This book is about the radical novelty of modern polities in a functionally differentiated world society. Premodern states were at the apex of a stratified, hierarchical society. They dominated society and all its groups and strata. Modern polities have to be understood through the ecology of relations among different function systems. They have to find and incessantly redefine their place in society. They produce decisions that are collectively binding, but in preparing these decisions experience constraints and knowledge deficiencies that are related to the complexity of a functionally differentiated society. The book concentrates on six analytical perspectives that reflect how modern polities are embedded into 21st century society. These perspectives are: the concept of inclusion and the inclusion revolution constitutive of modern polities; the internal differentiation of polities that endows them with an unprecedented complexity; the fact that polities do not know anything about society and the ways in which they compensate for this; representation and responsiveness as strategies to reconnect with society; the self-restriction of some polities that brings about ever new autonomous expert organizations; the symmetrical rise of autocracies and democracies as the two modern variants of political regimes.
... New communication technologies are also employed in authoritarian contexts for exactly all these purposes. After a period in which new social media and the internet were seen as nails to the coffin of autocracies, i.e. as possessing an almost automatic democratizing power and heralding the end of oppression and disinformation (Allen-Ebrahimian, 2016), it is observed more recently that this cat and mouse game can in fact be dominated by autocrats who skillfully employ modern information and communication technology in order to gather and control "public opinion" in their realms (Göbel, 2013). ...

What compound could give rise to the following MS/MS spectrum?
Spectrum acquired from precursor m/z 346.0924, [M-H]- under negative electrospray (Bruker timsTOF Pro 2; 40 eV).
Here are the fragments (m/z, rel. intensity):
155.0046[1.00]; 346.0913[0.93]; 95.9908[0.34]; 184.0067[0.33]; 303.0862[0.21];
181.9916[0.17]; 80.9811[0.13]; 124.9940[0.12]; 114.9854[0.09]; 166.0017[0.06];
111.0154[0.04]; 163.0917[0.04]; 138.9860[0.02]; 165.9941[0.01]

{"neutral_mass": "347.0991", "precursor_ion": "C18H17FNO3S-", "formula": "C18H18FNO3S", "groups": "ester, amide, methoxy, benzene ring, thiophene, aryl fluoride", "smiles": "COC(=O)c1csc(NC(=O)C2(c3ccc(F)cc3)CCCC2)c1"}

Full-text available
This book is about the radical novelty of modern polities in a functionally differentiated world society. Premodern states were at the apex of a stratified, hierarchical society. They dominated society and all its groups and strata. Modern polities have to be understood through the ecology of relations among different function systems. They have to find and incessantly redefine their place in society. They produce decisions that are collectively binding, but in preparing these decisions experience constraints and knowledge deficiencies that are related to the complexity of a functionally differentiated society. The book concentrates on six analytical perspectives that reflect how modern polities are embedded into 21st century society. These perspectives are: the concept of inclusion and the inclusion revolution constitutive of modern polities; the internal differentiation of polities that endows them with an unprecedented complexity; the fact that polities do not know anything about society and the ways in which they compensate for this; representation and responsiveness as strategies to reconnect with society; the self-restriction of some polities that brings about ever new autonomous expert organizations; the symmetrical rise of autocracies and democracies as the two modern variants of political regimes.
... New communication technologies are also employed in authoritarian contexts for exactly all these purposes. After a period in which new social media and the internet were seen as nails to the coffin of autocracies, i.e. as possessing an almost automatic democratizing power and heralding the end of oppression and disinformation (Allen-Ebrahimian, 2016), it is observed more recently that this cat and mouse game can in fact be dominated by autocrats who skillfully employ modern information and communication technology in order to gather and control "public opinion" in their realms (Göbel, 2013). ...
... Online spaces including blogs, online media, or social media have become important alternative sources of information for citizens (Etling et al., 2014;Yagodin, 2014). Governmental actors in authoritarian settings also increasingly use online resources to communicate with and mobilize citizens, and to promote policies (Åström et al., 2012;Göbel, 2013Göbel, , 2015Kornreich, 2019;Schlaufer, 2021;Toepfl, 2012Toepfl, , 2018. ...
The Narrative Policy Framework (NPF) explains the role of narratives in policy processes. The NPF was developed for democratic contexts and has not been systematically applied in a nondemocratic setting. This study fills this gap with an empirical analysis of narrative strategies used by governmental and oppositional actors in urban policy debates in Moscow. Results show how governmental actors consistently use angel shifts, contain issues, and avoid using causal mechanisms, while actors opposing governmental policy use devil shifts, expand issues, and use intentional causal mechanisms. The findings suggest that narrative strategies differ depending on whether policy actors seek to promote policy reforms or draw attention to problems. We argue that policy actors' objectives are a well-suited predictor for narrative strategies in both democratic and nondemocratic contexts.